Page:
KANSAS CITY, Kan. (April 15, 2013) – For all the success Jeff Gordon has had at Kansas Speedway, he is still missing one thing from his resume – a pole at the 1.5-mile track. This weekend’s STP 400 may be the opportune time for him to start first. To finish first.
Following this event last year, the track was repaved with October’s race being the first on the new surface. Gordon started 19th and briefly led before finishing 10th.
“There was a preferred line, but we were able to make some passes and use some pit strategy to run inside the top-five,” said Gordon, driver of the No. 24 Drive To End Hunger Chevrolet. “Track position was important and it may play a role again on Sunday. We’ll do everything we can to get it.
“And keep it.”
In 14 starts at the Kansas track, Gordon’s two victories (2001 and 2002) are tied for the most while his eight top-fives are tops. But the track remains one of four where Gordon has never won a pole – Las Vegas Motor Speedway, Kentucky Speedway and Homestead-Miami Speedway being the others.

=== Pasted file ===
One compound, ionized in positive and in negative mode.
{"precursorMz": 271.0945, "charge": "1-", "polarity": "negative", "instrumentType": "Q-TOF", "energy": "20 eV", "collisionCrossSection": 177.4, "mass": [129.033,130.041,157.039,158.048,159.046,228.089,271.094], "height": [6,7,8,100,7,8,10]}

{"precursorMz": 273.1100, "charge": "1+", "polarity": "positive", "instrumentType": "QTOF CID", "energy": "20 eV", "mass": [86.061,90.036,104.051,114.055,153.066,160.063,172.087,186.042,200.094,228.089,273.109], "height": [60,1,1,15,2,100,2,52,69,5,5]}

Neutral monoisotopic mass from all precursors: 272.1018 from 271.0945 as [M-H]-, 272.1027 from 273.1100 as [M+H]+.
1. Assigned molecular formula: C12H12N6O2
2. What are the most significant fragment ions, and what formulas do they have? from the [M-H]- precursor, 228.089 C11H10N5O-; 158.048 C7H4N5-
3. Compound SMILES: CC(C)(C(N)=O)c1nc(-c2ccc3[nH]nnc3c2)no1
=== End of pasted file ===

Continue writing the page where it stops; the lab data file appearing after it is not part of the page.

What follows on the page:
“Qualifying well on Friday is obviously the best way to start with good track position,” said Gordon. “It limits the amount of traffic you’re in early and it also helps with pit stall selection since that is based on qualifying results.”
Last Saturday night at Texas Motor Speedway, Gordon’s strong run ended early with a left-front hub issue. He fell from 12th to 15th in the NASCAR Sprint Cup point standings, but there are positives to be taken from the weekend.
“We ran well and led laps last weekend,” said Gordon. “And the pit crew had great stops all night.
“Sure, we’re frustrated with the result. But it’s easier to take compared to running 25th like we did at Las Vegas.”
The No. 24 team has made improvements since Las Vegas, but a challenge awaits them in Kansas.
“It’s going to be tough with the new pavement and the new (Generation-6) car,” said Gordon. “We are going to be challenged. The tires are extremely durable so that makes it very ‘edgy.’ I think we have made gains, so I’m confident we can make improvements when we get there.
“But we are really going to have to be on our game.”